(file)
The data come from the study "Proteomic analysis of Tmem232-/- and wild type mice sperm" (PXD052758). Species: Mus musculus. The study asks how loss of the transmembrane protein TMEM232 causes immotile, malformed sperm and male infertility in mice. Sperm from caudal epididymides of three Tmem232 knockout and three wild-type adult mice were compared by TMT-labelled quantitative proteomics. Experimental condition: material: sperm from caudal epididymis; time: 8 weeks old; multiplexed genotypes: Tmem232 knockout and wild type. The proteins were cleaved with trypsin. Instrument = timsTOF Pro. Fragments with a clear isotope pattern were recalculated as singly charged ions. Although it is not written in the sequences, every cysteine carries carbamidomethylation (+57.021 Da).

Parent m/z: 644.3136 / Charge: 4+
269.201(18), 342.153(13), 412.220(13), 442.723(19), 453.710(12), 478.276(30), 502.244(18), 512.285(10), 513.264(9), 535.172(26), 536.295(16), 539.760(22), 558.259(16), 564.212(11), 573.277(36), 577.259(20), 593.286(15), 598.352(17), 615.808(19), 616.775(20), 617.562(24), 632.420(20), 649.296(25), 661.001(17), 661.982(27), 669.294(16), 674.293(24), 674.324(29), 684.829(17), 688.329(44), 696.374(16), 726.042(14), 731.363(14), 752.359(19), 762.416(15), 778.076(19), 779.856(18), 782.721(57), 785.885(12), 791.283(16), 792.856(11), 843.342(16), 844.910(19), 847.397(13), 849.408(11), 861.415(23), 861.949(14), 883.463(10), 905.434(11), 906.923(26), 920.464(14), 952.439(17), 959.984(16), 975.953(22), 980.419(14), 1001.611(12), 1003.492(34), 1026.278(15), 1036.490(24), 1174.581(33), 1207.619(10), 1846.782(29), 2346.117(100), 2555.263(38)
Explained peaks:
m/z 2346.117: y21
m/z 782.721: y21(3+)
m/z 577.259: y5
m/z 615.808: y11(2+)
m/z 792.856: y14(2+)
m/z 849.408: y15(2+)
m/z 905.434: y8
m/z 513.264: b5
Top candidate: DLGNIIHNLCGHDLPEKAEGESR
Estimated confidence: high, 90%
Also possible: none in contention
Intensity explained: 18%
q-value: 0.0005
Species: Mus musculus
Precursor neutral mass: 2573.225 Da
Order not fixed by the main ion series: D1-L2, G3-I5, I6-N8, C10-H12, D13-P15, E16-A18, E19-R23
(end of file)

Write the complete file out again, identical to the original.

The data come from the study "Proteomic analysis of Tmem232-/- and wild type mice sperm" (PXD052758). Species: Mus musculus. The study asks how loss of the transmembrane protein TMEM232 causes immotile, malformed sperm and male infertility in mice. Sperm from caudal epididymides of three Tmem232 knockout and three wild-type adult mice were compared by TMT-labelled quantitative proteomics. Experimental condition: material: sperm from caudal epididymis; time: 8 weeks old; multiplexed genotypes: Tmem232 knockout and wild type. The proteins were cleaved with trypsin. Instrument = timsTOF Pro. Fragments with a clear isotope pattern were recalculated as singly charged ions. Although it is not written in the sequences, every cysteine carries carbamidomethylation (+57.021 Da).

Parent m/z: 644.3136 / Charge: 4+
269.201(18), 342.153(13), 412.220(13), 442.723(19), 453.710(12), 478.276(30), 502.244(18), 512.285(10), 513.264(9), 535.172(26), 536.295(16), 539.760(22), 558.259(16), 564.212(11), 573.277(36), 577.259(20), 593.286(15), 598.352(17), 615.808(19), 616.775(20), 617.562(24), 632.420(20), 649.296(25), 661.001(17), 661.982(27), 669.294(16), 674.293(24), 674.324(29), 684.829(17), 688.329(44), 696.374(16), 726.042(14), 731.363(14), 752.359(19), 762.416(15), 778.076(19), 779.856(18), 782.721(57), 785.885(12), 791.283(16), 792.856(11), 843.342(16), 844.910(19), 847.397(13), 849.408(11), 861.415(23), 861.949(14), 883.463(10), 905.434(11), 906.923(26), 920.464(14), 952.439(17), 959.984(16), 975.953(22), 980.419(14), 1001.611(12), 1003.492(34), 1026.278(15), 1036.490(24), 1174.581(33), 1207.619(10), 1846.782(29), 2346.117(100), 2555.263(38)
Explained peaks:
m/z 2346.117: y21
m/z 782.721: y21(3+)
m/z 577.259: y5
m/z 615.808: y11(2+)
m/z 792.856: y14(2+)
m/z 849.408: y15(2+)
m/z 905.434: y8
m/z 513.264: b5
Top candidate: DLGNIIHNLCGHDLPEKAEGESR
Estimated confidence: high, 90%
Also possible: none in contention
Intensity explained: 18%
q-value: 0.0005
Species: Mus musculus
Precursor neutral mass: 2573.225 Da
Order not fixed by the main ion series: D1-L2, G3-I5, I6-N8, C10-H12, D13-P15, E16-A18, E19-R23